December 10, 2009
| by Lisa Montgomery
Each screen would be connected to its own high-def satellite receiver, which would allow the Footitts to watch a different program on each TV simultaneously. It’s the ideal sports-watching setup, says Shafer, though it’s just as accommodating of movies and video games.
For instance, while Footitt and his friends are watching football, two people can pair off to play a PS3 game of Madden NFL on any two displays.
During NFL weeks 13-17, there are 11 games on at noon. In order to watch them all, Footitt takes the two 25-inch TVs and satellite receivers he has upstairs and brings them down to video wall in the basement. He plugs them into the two jacks Arctic Audio installed below the 63-inch Panasonic high-def plasma TV.
With so much video in one spot, having a simple, unified means of controlling the TVs was essential. Footitt was no stranger to the inherent difficulties of operating a multiscreen setup, but he wasn’t about to deal with a pile of remotes again.
Using dual RTI RP6 processors, Arctic Audio programmed the system so that from one remote, Footitt would be able to choose a program for every screen. Touching the icon “Game Day!!” brings up a layout of the video wall. Choosing tv1 turns on that TV and opens a new control page of favorite satellite sports stations.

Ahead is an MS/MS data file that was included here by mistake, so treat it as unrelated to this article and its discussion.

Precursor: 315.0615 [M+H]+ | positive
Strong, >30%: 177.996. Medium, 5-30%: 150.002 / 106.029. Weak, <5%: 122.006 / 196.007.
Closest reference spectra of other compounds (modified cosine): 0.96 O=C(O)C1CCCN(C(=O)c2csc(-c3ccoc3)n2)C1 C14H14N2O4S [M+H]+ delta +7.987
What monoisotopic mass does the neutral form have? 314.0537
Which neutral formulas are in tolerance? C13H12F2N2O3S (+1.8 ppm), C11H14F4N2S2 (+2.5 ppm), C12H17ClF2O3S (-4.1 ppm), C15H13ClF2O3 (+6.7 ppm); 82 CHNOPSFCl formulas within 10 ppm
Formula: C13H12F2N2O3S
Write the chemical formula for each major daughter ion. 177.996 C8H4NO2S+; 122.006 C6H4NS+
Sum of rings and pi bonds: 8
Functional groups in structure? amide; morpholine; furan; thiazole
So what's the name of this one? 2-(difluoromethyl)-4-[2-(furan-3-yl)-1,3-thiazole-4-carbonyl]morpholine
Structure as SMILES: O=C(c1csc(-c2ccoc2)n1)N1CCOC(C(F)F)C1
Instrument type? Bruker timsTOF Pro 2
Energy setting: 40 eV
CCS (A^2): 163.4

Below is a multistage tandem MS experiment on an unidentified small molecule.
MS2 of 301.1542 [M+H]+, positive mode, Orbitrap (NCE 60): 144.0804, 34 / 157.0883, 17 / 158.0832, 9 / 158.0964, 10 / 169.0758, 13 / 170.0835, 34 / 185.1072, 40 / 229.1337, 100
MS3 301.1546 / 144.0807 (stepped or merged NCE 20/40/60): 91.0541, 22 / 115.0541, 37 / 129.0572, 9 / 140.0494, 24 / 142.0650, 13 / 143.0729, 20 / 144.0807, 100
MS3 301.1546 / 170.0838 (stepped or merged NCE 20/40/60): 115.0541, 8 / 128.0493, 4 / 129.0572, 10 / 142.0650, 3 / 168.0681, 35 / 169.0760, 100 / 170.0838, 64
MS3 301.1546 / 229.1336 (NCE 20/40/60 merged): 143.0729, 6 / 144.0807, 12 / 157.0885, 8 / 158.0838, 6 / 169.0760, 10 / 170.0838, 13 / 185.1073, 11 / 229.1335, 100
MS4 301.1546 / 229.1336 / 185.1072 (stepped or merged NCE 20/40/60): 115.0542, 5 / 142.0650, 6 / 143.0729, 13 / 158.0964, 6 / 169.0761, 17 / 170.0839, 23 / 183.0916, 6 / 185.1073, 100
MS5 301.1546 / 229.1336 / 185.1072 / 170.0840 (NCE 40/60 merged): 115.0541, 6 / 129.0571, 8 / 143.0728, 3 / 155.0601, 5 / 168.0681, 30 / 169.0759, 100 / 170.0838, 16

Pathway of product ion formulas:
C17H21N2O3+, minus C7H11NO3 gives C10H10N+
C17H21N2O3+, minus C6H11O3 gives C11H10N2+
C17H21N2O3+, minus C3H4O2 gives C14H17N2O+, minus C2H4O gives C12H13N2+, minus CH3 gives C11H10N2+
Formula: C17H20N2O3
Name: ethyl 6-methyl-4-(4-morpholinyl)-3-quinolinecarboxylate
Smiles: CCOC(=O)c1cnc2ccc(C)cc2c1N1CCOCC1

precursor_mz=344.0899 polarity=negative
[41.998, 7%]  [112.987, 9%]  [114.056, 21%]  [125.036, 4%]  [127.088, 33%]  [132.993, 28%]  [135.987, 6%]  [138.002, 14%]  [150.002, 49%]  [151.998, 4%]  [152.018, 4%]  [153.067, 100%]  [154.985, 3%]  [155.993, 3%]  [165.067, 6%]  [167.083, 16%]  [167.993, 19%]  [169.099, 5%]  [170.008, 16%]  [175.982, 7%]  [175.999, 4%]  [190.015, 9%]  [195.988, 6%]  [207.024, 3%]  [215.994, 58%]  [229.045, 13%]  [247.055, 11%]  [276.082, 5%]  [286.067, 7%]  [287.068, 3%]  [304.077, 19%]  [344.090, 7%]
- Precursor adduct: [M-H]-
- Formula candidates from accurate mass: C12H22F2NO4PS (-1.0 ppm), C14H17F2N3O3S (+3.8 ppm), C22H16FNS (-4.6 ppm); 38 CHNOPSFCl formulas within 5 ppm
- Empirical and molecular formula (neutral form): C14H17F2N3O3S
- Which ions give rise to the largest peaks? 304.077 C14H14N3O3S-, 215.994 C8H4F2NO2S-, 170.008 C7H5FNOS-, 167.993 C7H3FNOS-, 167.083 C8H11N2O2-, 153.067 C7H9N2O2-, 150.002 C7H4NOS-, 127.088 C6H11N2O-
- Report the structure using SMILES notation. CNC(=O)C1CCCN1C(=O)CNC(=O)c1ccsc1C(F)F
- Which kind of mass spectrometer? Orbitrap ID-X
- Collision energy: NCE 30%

Footitt simply touches which one he wants and it’s displayed. The same steps are repeated for each TV, or Footitt can hit the boom button to have every screen activate and tune each to a separate predetermined channel to start Sunday’s football lineup. Another button press changes all of the TVs to the same channel.
“To keep the system simple and affordable, only the audio from the 63-inch Samsung is played through the 7.1 surround-sound system,” Shafer says. Footitt can always swap that video for something on a smaller set with a few finger taps on the remote.
Arctic Audio’s design of the RTI remote was definitely key to the functionality of the video wall, but it also turned out to be a great way for Footitt to express his personality. During an Internet search, the tech-savvy homeowner found a site where he could purchase a user interface graphics program to create a unique, colorful look for the screen of the remote.
“The best way to describe it is ‘Styx’s Paradise Theater,’” says Shafer. Footitt spent $400 for the graphics package, and handed it over to Arctic Audio to tweak the labeling and layout of the buttons.
All that’s left to do, now, says Footitt, is to keep collecting sports memorabilia — and, of course, donate his twice-weekly ration of plasma.
Lisa Montgomery has been writing about home technology for 15 years, with a focus on the impact of electronics on a modern lifestyle.